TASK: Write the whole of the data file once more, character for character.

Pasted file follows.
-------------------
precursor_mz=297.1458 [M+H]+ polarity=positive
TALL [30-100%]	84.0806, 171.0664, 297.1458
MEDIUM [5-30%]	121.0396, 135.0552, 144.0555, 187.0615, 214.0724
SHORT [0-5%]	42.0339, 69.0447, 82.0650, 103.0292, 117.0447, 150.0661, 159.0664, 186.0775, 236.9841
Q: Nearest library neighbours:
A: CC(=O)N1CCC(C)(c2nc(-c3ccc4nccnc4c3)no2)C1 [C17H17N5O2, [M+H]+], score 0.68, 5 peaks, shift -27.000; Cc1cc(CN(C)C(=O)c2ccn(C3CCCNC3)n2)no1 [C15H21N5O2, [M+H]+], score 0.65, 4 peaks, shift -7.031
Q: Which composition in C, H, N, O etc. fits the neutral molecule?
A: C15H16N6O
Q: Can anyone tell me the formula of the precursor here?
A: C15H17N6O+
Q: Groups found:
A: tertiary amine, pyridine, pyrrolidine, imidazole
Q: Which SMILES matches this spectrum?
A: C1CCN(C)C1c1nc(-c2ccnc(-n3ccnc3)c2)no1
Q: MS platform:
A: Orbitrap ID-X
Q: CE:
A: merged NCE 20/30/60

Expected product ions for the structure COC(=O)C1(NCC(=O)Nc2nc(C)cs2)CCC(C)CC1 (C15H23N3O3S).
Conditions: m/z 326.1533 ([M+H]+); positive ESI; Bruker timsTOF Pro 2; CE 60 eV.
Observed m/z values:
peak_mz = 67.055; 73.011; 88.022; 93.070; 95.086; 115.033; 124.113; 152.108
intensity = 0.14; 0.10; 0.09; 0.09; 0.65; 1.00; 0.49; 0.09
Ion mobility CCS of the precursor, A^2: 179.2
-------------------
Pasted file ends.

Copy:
precursor_mz=297.1458 [M+H]+ polarity=positive
TALL [30-100%]	84.0806, 171.0664, 297.1458
MEDIUM [5-30%]	121.0396, 135.0552, 144.0555, 187.0615, 214.0724
SHORT [0-5%]	42.0339, 69.0447, 82.0650, 103.0292, 117.0447, 150.0661, 159.0664, 186.0775, 236.9841
Q: Nearest library neighbours:
A: CC(=O)N1CCC(C)(c2nc(-c3ccc4nccnc4c3)no2)C1 [C17H17N5O2, [M+H]+], score 0.68, 5 peaks, shift -27.000; Cc1cc(CN(C)C(=O)c2ccn(C3CCCNC3)n2)no1 [C15H21N5O2, [M+H]+], score 0.65, 4 peaks, shift -7.031
Q: Which composition in C, H, N, O etc. fits the neutral molecule?
A: C15H16N6O
Q: Can anyone tell me the formula of the precursor here?
A: C15H17N6O+
Q: Groups found:
A: tertiary amine, pyridine, pyrrolidine, imidazole
Q: Which SMILES matches this spectrum?
A: C1CCN(C)C1c1nc(-c2ccnc(-n3ccnc3)c2)no1
Q: MS platform:
A: Orbitrap ID-X
Q: CE:
A: merged NCE 20/30/60

Expected product ions for the structure COC(=O)C1(NCC(=O)Nc2nc(C)cs2)CCC(C)CC1 (C15H23N3O3S).
Conditions: m/z 326.1533 ([M+H]+); positive ESI; Bruker timsTOF Pro 2; CE 60 eV.
Observed m/z values:
peak_mz = 67.055; 73.011; 88.022; 93.070; 95.086; 115.033; 124.113; 152.108
intensity = 0.14; 0.10; 0.09; 0.09; 0.65; 1.00; 0.49; 0.09
Ion mobility CCS of the precursor, A^2: 179.2